Oyster Tin, Pride of the Chesapeake Brand

Oyster Tin, Pride of the Chesapeake Brand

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Description
This gallon tin once contained fresh oyster meats packed by the J. D. Groves & Co., located at 117 S. Calvert St. and 116 Cheapside, in Baltimore, Maryland. J. D. Groves also packed fish, fruits, and produce at this address, and was a delegate at the first annual meeting of the Oyster Growers and Dealers Association of North America, held in Baltimore May 18-19, 1909.
In 1906 the U.S. Congress passed several pure food laws in response to outbreaks of typhoid fever and gastrointestinal ailments linked to poor sanitation. Several new regulations were imposed on the oyster industry after contaminated oysters were blamed for serious illnesses. The laws required inspections of oyster beds and packing houses, as well as the identification of shellfish sources and standardized labeling.
This tin probably dates to the period 1920-30, when colorful lithographed tins became popular. The distinctive orange tin features a porthole design with a sailing schooner inside. Like many Baltimore oyster packers, the J. D. Groves Company included a message to consumers concerning the sanitary conditions under which the oysters were packed. The reverse of the can reads:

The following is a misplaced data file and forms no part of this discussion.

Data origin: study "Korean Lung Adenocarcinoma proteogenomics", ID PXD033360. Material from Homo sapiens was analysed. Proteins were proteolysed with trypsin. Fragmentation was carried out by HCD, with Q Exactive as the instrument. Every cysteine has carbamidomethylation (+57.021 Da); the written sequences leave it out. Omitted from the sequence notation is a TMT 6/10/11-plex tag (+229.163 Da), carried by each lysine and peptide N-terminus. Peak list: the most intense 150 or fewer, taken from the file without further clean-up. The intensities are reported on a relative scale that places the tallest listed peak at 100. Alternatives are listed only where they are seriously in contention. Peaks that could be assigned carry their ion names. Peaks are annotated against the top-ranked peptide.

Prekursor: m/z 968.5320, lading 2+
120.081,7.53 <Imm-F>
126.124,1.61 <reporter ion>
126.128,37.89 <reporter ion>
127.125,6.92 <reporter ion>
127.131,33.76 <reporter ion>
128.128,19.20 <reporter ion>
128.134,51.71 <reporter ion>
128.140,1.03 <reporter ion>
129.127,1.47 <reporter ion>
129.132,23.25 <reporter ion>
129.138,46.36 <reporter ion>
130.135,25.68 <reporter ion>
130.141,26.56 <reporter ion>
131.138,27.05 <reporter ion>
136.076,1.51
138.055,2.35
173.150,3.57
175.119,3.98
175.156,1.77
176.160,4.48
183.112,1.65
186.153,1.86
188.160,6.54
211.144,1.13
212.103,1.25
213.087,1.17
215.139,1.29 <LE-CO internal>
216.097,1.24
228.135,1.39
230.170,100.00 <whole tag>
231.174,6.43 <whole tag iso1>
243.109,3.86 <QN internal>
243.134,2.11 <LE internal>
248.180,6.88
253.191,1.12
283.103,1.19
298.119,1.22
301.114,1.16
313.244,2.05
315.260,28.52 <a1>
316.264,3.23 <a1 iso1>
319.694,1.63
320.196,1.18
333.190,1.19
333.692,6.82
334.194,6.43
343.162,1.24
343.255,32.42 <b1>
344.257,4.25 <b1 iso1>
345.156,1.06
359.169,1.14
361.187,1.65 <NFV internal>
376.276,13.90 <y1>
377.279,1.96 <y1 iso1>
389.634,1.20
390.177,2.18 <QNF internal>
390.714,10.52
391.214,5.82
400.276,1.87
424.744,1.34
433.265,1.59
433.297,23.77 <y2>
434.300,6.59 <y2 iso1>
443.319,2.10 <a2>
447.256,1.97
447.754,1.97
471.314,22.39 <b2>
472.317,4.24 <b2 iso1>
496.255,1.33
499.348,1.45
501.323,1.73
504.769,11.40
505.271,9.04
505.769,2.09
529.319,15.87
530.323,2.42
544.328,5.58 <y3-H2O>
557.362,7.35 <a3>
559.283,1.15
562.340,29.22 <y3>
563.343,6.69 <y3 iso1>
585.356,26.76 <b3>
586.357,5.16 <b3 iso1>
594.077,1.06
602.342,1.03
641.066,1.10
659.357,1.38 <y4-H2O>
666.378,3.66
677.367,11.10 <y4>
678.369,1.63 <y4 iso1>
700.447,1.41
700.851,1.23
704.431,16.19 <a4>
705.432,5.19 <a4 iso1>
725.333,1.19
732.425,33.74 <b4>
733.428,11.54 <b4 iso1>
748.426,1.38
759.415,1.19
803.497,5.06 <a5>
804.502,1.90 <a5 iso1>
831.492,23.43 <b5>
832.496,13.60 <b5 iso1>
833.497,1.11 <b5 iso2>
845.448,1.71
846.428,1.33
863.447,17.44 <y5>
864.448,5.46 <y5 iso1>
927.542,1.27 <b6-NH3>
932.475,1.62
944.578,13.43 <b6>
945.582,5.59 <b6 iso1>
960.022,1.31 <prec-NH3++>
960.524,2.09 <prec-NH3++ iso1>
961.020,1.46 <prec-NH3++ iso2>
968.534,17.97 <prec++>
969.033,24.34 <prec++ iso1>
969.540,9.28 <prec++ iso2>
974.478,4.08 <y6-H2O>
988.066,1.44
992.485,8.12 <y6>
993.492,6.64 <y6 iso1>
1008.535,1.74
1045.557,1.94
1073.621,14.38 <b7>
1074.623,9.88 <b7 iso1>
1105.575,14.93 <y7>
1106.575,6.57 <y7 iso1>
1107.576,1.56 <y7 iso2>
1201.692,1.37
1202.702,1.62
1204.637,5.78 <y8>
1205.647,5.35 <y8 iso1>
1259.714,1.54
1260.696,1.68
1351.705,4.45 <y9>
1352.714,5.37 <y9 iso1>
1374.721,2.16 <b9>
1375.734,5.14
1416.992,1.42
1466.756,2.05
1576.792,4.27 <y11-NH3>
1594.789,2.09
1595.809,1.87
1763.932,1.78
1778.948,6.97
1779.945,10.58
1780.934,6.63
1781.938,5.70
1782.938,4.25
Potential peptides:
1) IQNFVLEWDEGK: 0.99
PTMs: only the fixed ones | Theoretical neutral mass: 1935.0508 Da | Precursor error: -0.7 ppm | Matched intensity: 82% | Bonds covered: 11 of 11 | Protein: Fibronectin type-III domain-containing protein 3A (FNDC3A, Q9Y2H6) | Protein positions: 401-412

“WE GUARANTEE THIS CAN TO CONTAIN STRICTLY FRESH SHUCKED OYSTERS / FREE FROM PRESERVATIVES OF ANY KIND / QUALITY AND QUANTITY GUARANTEED.”
Object Name
oyster can
date made
1920s
1920-1930
maker
J. D. Groves & Co.
place made
United States: Maryland, Baltimore
Physical Description
ferrous tinned (overall material)
Measurements
overall: 7 1/4 in x 6 9/16 in; 18.415 cm x 16.66875 cm
ID Number
2007.0054.01
catalog number
2007.0054.01
accession number
2007.0054
subject
Fishing
The Emergence of Modern America
See more items in
Work and Industry: Food Technology
Industry & Manufacturing
Work
Health & Medicine
Advertising
Food
Exhibition
On the Water
Exhibition Location
National Museum of American History
Data Source
National Museum of American History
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